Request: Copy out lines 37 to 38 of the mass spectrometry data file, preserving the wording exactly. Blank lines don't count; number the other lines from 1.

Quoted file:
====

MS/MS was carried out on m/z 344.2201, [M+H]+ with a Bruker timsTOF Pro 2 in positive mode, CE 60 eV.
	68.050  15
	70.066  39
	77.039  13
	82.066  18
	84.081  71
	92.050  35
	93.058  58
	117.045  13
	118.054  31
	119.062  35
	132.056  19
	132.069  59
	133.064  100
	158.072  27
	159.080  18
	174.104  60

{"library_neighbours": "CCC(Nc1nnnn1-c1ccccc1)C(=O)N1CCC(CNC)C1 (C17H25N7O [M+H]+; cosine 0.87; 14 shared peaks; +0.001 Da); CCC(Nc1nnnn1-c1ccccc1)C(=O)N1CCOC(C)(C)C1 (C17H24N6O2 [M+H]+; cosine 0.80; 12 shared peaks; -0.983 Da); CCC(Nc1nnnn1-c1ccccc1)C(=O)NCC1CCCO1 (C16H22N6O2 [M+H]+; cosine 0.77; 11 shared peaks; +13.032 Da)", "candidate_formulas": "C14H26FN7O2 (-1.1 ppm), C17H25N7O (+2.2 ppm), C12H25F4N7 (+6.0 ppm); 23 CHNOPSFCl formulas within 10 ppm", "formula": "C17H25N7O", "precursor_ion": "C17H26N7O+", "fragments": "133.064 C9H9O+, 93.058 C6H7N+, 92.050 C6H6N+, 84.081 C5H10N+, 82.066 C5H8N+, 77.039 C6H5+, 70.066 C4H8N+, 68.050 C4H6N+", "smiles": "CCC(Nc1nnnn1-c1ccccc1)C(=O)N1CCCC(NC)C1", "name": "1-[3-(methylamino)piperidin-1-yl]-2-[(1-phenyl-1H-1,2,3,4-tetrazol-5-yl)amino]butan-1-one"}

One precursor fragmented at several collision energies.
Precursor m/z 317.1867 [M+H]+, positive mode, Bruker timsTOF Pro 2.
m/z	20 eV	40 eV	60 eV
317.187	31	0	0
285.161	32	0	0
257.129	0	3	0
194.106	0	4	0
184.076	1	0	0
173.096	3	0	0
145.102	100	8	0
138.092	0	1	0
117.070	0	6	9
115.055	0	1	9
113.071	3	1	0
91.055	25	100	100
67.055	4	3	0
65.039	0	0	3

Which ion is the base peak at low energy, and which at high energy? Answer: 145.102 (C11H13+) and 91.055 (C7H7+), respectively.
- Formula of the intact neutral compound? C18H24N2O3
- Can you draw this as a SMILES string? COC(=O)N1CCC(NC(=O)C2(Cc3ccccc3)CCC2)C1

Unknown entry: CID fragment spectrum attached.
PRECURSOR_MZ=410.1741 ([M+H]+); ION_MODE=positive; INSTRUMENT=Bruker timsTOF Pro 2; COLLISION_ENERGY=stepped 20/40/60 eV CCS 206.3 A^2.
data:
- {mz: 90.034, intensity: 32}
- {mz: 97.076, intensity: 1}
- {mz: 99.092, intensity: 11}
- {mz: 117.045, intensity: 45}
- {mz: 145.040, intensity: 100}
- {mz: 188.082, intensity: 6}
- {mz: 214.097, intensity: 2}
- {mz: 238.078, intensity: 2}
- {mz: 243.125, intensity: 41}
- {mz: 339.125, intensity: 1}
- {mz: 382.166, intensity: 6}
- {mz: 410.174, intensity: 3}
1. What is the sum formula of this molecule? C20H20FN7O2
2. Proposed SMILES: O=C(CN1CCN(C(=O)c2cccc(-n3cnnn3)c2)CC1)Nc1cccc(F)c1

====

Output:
- Formula of the intact neutral compound? C18H24N2O3
- Can you draw this as a SMILES string? COC(=O)N1CCC(NC(=O)C2(Cc3ccccc3)CCC2)C1